Finally, one of the planks in the argument for the “concessive” view is that, normally, an unfaithful spouse was always executed. Thus, the divorce provisions have to be for some lesser reason. I won’t take up space here arguing the point, but I don’t think that is true. The death penalty was an option, but not mandatory for such cases. An injured spouse could extend mercy to the guilty but end the marriage.
Finally, I’ve been using quotation marks for “OT” and “NT,” because neither one exists.
This post will stick to the iPod.
A few months ago, I was given a used iPod. Suddenly I didn’t have to listen to the radio anymore. I can just download podcasts and listen with few or no commercials. And consider how much free stuff is available!
In both these cases, you don’t have to download individual files or zip files from your browser. You can actually get the feed for the podcast so that the whole series is available to you through iTunes. And this is beside what you can find through powersearching podcasts and the iTunesU via the iTunes app.
Note that there are also seminaries that have put out free audio material. Here is my alma mater:
There are also lots of news podcasts.
I consider Antiwar Radio my daily dose of sanity in an insane Death Star nation.
When I can stand it, I try to listen to the Friday Roundup with Diane Rhem, my weekly dose of Establishmentia. Ms Rhem is nice enough, and that is usually helpful (except when it is not).
A couple of weird, conspiracy view of history sources I sometimes find useful:
Sometimes over the top, but sometimes quite amazing. If you go to his website you will find another feed that includes all his audio offerings, but his podcast “reports” are much more valuable, in my opinion (at least, the ones I think are plausible are much more valuable).
And then there is this:
This was the radio show that started out UGA in Athens, Georgia. It is defunct now. Some episodes are poison and a few are just boring. But many are quite interesting and helpful (note: I’ve only listened to episodes created at the student radio station. I’m not sure where the show went when it moved into the “Disinformation Series.”
Sorry I haven’t had much time here, lately. Have some Bible stuff planned and want to report on how I’ve enjoyed a generous gift of a Kindle since Christmas. But for now here is a quick list of people on my mind.
Richard Lee Guthrie, Jr.
Deborah Jean Palfrey
For what it is worth.
One if the biggest delusions about economic transactions is that the two traded items are supposed to be “equal” to each other. In an economy that uses money this would mean that a certain amount of money is “equal” to a good.
This is an example of an economic theory that makes no sense.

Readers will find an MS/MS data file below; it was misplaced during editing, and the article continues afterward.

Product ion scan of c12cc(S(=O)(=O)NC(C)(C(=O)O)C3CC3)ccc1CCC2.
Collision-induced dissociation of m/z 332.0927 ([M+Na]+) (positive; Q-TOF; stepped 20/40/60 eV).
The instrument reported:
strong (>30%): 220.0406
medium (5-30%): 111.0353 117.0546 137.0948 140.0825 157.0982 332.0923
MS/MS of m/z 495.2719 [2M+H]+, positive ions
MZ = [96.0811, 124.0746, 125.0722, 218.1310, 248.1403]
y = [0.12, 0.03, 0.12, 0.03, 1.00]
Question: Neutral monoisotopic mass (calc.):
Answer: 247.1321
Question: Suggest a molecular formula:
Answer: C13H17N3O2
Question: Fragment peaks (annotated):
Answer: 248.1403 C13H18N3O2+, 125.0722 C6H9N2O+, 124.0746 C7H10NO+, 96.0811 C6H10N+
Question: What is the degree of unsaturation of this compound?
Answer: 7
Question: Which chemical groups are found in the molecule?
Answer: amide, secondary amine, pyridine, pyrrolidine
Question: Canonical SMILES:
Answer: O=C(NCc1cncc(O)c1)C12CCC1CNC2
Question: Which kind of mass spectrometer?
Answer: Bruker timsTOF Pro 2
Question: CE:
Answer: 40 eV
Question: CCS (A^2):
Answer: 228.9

Imagine two people trade a mule for a cow. Would you expect them to trade back in the next minute?
But if the cow and the mule are “equal” then why not? Neither party loses or gains. If the items are equal then neither one is better off for the trade.
But then why trade at all? Claiming that an item or price is “equal” in a transaction makes the actual exchange meaningless and literally useless.
People trade things of less use for things of more use. They trade worse for better. In this sense trading is just another aspect of the same kind of decision-making that takes place when people choose how to spend their time, without reference to exchanging with another person. You decide you would rather post a blog than work on that book of essays on Romans you hope to finish some day because it can be finished faster and gain more immediate response. You decide that you are never going to read that history book so you taking to Vintage Stock to get credit toward that SuperMario Wii game you know your girls will like. One decision is “in” your own mind and the other is with a store that believes they are better off giving you a low price and getting your book to offer on their shelves.
For an economic theory to be cogent, it has to account for history. The economic actors need to be pursuing a new situation. If your economic theory works just as well when you “run the movie backwards” then it is probably not a theory suitable for the real world.
Who gets exploited in these decisions. Hard to say. Deciding to write the blog post may be the wrong decision from one point of view. Maybe the history book is really brilliant and you ought to read it. But then again, maybe your Romans essays are never going to be as good as you hope they will be, and will never profit you anyway. And if you’re never going to read the history book it really doesn’t matter how good it is.
Notice here that each person in a transaction is responsible for deciding what will make him or her better off. Is there a situation when this is not the case? Typically, one doesn’t allow adults to persuade children to trade with them. Parents claim the right to veto such decisions. This shows there is a case to be made for second-guessing and interfering in transactions. It also shows that doing so can be demeaning to adult persons, treating them like children.